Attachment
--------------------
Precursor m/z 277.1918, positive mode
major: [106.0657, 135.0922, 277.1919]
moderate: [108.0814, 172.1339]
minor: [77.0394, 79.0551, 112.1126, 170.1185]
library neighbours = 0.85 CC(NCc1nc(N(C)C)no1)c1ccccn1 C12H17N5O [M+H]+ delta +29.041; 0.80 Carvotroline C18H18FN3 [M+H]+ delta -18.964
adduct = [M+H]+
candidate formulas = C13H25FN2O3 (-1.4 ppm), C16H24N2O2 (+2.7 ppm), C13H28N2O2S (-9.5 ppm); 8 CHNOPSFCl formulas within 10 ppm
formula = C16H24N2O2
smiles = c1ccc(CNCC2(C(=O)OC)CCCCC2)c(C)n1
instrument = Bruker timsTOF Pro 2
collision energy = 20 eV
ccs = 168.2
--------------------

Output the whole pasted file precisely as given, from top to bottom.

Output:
Precursor m/z 277.1918, positive mode
major: [106.0657, 135.0922, 277.1919]
moderate: [108.0814, 172.1339]
minor: [77.0394, 79.0551, 112.1126, 170.1185]
library neighbours = 0.85 CC(NCc1nc(N(C)C)no1)c1ccccn1 C12H17N5O [M+H]+ delta +29.041; 0.80 Carvotroline C18H18FN3 [M+H]+ delta -18.964
adduct = [M+H]+
candidate formulas = C13H25FN2O3 (-1.4 ppm), C16H24N2O2 (+2.7 ppm), C13H28N2O2S (-9.5 ppm); 8 CHNOPSFCl formulas within 10 ppm
formula = C16H24N2O2
smiles = c1ccc(CNCC2(C(=O)OC)CCCCC2)c(C)n1
instrument = Bruker timsTOF Pro 2
collision energy = 20 eV
ccs = 168.2